On the other hand, they’re usually polite when we make our own references to people and events from before they were born, so it tends to even out.

In Moldova and other Peace Corps countries, there are advantages to being an older volunteer. Many of these countries show great respect towards older people. Similarly, having children and grandchildren has provided Champa and me with an instant bond with older members of our new communities. Our experience enhances our credibility in our workplaces as well; my future colleagues have already checked me out online. Older volunteers can share their hobbies, too, as Champa hopes to do with art and gardening.

Peace Corps has a special website for older Americans interested in becoming volunteers. The site reviews the application process, which is competitive and includes an extensive medical clearance process.

One of my reasons for writing this blog, and this post in particular, is to encourage older readers to consider the Peace Corps or some other new challenge for themselves. It’s not as strange or exotic as they might think and shouldn’t just be dismissed with “Oh, I could never do that at my age.”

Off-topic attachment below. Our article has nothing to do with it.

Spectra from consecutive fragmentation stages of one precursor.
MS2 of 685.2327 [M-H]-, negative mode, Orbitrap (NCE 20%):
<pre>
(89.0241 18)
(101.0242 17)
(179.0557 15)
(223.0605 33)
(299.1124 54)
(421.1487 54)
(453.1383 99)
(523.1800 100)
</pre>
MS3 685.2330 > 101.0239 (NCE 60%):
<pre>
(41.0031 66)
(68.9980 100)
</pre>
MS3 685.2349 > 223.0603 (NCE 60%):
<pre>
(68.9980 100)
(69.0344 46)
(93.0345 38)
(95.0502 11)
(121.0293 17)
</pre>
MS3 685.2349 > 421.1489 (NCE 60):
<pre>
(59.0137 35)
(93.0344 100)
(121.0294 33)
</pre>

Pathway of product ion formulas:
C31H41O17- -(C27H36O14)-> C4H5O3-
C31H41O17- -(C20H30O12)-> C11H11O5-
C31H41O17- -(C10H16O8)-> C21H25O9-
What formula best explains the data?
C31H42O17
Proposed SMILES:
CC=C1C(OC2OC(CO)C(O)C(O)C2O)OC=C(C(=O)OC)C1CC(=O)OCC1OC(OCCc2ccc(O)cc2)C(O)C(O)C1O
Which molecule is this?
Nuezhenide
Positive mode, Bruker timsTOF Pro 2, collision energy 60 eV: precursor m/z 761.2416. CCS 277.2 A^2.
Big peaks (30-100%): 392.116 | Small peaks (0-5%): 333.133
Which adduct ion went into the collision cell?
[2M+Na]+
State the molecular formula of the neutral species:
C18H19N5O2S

Obviously, many people have family obligations, medical problems and other constraints that make Peace Corps unrealistic. Nonetheless, it’s a proven program through which more than 220,000 Americans of all ages have served their country and the world — and had a great adventure in the process.

Personally, I’m already wondering what it will be like in two years to be back in America and surrounded by friends who are mostly older than the ones I’ve made here.

For more information on Volunteering, click here.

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Getting a Retirement Visa for an EU Country

Q&A with a Reader 

I am signed on for your email blog posts on retirement options of which I received the latest issue today. I realize the focus is on ‘early’ retirement but my wife and I are about your age and have planned a more traditional retirement.

We have lived in Europe for 4 years previously while I represented the US Department of Labor. We are very comfortable there and, of course, it was easy living there because the US government took care of everything for us, including visas, drivers licenses, taxes, living allowance, etc. I early retired myself and we are financially comfortable. My wife plans to leave her position within the next 12 months.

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We also love to travel and have been to 75+ countries but enjoy cruising so much we have narrowed our search for a permanent retirement location to the European locations of Barcelona, Athens, and Venice, primarily because of their cruising capability, international airport, other general travel options available, and relatively low cost of living. Also, our mutual opinion on these locales versus other international locations is very favorable as we have visited all of these cities several times.